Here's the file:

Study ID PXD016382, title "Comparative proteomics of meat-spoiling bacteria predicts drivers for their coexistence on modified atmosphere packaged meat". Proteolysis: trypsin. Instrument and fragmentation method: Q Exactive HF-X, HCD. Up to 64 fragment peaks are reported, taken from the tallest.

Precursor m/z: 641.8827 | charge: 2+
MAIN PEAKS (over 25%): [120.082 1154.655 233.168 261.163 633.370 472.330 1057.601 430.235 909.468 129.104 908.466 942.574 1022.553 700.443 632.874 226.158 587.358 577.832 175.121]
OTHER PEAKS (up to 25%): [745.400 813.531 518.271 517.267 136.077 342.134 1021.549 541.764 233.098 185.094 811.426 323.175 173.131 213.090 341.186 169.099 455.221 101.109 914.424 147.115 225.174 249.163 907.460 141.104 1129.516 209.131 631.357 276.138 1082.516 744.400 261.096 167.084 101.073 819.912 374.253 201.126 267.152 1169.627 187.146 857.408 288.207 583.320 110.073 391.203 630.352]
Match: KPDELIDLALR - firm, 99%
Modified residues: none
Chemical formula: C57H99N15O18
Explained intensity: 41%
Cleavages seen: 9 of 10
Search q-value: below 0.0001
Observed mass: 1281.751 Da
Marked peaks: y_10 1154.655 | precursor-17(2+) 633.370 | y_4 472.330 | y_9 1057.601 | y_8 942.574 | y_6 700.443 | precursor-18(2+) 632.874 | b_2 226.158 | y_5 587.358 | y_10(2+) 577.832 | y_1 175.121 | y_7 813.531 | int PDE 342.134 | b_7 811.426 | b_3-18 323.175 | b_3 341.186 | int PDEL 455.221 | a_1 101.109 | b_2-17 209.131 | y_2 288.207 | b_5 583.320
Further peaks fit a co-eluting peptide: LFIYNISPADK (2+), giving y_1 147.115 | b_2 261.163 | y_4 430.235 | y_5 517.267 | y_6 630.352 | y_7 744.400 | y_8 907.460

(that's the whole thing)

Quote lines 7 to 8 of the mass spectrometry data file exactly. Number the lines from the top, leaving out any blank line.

Chemical formula: C57H99N15O18
Explained intensity: 41%